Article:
Marketers Have Too Much Data And Too Little Knowledge

James T. Berger headshot

James T. Berger
Senior Marketing Writer

Published January 18, 2021

“Data” is a commodity. It is everywhere, and anyone with access to a computer that’s connected to the Internet can acquire all sorts of data. However, what marketers need to make decisions is “knowledge.”

Webster defines data as: “factual information (such as measurements or statistics) used as a basis for reasoning, discussion, or calculation.” Webster defines knowledge as “the fact or condition of knowing something with familiarity gained through experience or association; OR acquaintance with or understanding of a science, art, or technique.”

You might think that “information overload” is a new subject. It is not. Wikipedia traces it back to the 3rd and 4th centuries B.C.  Seneca the Elder commented “the abundance of books is distraction.” Johannes Gutenberg, inventor of the printing press, was a major contributor to data overload.

Marketers have too much data but not enough knowledge

Sky Cassidy, CEO of Mountain Top Data, a two-decades old Los Angeles-based business-to-business marketing intelligence company that provides marketing lists, data cleaning and data maintenance services, offered six categories of data in a recent interview:

  • Numbers (Quantitative Data): “This is a super general category,” says Cassidy, “and I’m starting with it to drive any data scientists still reading this totally crazy, but it’s referenced to a lot.” When it comes to all kinds of reports, most data of any type is converted into numbers. Numbers are great for analysis because they can be played with to create more data, and KPIs of every type and sort can be made from those TPS reports.
  • Non-Numerical Data (Qualitative Data): “If it can’t be represented by numbers, you can bet it’s qualitative data,” says Cassidy. The number of website visits or leads would be quantitative, but the URLs people visited, the timestamp, and other information that is more than just a count is qualitative data.
  • Big Data: This is exceptionally large sets of data, typically unstructured masses of data, such as buying habits collected by stores that track what is bought, when, for how much, the type/category of product, and possibly the person who bought it. The data collected over time on a single shopper through their use of a rewards card or something similar would not be considered big data, but that same data on every shopper in the U.S. would be big data.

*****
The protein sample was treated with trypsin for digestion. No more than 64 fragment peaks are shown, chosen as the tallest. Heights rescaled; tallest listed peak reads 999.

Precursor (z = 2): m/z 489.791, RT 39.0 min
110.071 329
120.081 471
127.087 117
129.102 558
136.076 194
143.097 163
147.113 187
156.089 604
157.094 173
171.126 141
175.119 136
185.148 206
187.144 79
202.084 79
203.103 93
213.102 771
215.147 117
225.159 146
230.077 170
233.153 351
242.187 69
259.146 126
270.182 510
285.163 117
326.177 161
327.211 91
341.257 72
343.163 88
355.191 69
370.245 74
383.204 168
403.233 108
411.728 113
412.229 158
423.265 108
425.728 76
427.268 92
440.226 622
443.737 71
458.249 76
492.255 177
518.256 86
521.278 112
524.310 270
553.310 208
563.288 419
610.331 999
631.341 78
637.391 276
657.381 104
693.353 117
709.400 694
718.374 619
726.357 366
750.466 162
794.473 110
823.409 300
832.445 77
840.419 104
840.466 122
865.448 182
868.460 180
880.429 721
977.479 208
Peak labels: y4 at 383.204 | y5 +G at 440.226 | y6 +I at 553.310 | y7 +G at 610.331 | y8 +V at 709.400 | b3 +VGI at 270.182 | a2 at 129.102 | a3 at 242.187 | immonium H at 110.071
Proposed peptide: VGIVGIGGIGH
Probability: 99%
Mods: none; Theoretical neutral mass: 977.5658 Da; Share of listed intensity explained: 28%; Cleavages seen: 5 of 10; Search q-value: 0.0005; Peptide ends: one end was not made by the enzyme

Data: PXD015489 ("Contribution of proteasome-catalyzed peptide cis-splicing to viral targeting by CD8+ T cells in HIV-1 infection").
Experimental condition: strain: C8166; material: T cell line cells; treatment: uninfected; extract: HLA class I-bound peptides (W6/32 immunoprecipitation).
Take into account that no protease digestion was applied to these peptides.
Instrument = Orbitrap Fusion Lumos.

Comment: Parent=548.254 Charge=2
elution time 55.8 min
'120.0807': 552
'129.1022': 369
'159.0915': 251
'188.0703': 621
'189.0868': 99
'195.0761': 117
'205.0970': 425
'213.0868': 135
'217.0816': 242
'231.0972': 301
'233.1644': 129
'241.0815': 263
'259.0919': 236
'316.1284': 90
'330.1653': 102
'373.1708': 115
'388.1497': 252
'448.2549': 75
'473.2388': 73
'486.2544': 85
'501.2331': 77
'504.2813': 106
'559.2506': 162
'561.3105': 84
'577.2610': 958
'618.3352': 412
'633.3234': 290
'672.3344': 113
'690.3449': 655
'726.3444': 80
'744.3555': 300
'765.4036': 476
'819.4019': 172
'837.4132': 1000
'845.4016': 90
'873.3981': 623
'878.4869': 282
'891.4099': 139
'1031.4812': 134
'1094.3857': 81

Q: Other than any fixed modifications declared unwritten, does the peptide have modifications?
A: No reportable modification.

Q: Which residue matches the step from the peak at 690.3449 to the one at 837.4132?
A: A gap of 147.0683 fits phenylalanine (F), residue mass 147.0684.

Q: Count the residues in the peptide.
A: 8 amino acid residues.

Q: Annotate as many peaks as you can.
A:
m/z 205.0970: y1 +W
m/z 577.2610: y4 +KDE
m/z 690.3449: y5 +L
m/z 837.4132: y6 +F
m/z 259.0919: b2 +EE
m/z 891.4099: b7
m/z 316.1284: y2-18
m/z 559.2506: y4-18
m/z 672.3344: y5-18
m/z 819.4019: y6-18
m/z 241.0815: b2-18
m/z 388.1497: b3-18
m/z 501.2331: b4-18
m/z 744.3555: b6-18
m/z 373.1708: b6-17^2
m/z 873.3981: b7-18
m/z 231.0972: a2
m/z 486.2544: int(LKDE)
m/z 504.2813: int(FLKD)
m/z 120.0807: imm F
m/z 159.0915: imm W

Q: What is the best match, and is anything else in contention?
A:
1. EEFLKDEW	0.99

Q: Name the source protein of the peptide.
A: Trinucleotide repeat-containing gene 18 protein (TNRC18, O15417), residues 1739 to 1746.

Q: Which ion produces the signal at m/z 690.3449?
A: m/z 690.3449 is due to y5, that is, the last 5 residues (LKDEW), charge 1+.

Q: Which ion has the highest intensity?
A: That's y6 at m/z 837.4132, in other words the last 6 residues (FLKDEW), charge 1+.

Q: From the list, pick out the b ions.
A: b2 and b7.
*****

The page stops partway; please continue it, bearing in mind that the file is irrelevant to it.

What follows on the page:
• Dark Data: This has a huge overlap with machine data. Dark data refers to information that is created but never looked at or used. An example of dark data is the billions of emails that are stored on servers never to be seen, or things that were created automatically like program logs and surveillance videos. Basically, this is the data equivalent of everything you put in that storage shed because you might need it, but you never end up looking at again.
  • Analytics: This is a tricky category because analytics is not data; it is a process for analyzing raw data in order to make conclusions about that information. It is things like looking at your website traffic information to get an idea of what products and services people are most interested in, to gauge when a campaign is effective in driving traffic, what ads are driving the most traffic, and so on and so forth.
  • Database: This is typically data used in direct sales and marketing. Also referred to as list, marketing list, sales list, direct marketing data, campaign list, or target list. This is the database of prospects and/or clients that includes things like, company name, address, phone number, contact name, title, email, website, company size.

Sara Spivey, CMO of Bazaarvoice, quoted in a May 18 FORBES article entitled “Why Too Much Data Is A Problem And How To Prevent It” (by Kimberly Whittier), said:

“Part of the problem is that, historically, companies had limited data, so they would look at their information and start mining it. This created a bad practice, as the amount of data proliferated at a rapid scale. Now, the marketer is sitting on top of a mound of data and trying to sift through it to mine for “ahas,” which becomes untenable. The better approach is to start with the business objectives and the key questions you want to answer – and then go seek out the right data. Unfortunately, the process at many companies is the reverse of what it should be.”

About The Author

James T. Berger headshot
James T. Berger, Senior Marketing Writer of The Wiglaf Journal, through his Northbrook-based firm, James T. Berger/Market Strategies, offers a broad range of marketing communications, research and strategic planning consulting services. In addition, he provides expert services to intellectual property attorneys in the area of trademark infringement litigation. An adjunct professor of marketing at Roosevelt University, he previously has taught at Northwestern University, DePaul University, University of Illinois at Chicago and The Lake Forest Graduate School of Management. He holds degrees from the University of Michigan (BA), Northwestern University (MS) and the University of Chicago (MBA). Berger is an often-published free lance business writer who has developed more than 100 published articles in the last eight years. For more information, visit or telephone him at (847) 328-9633.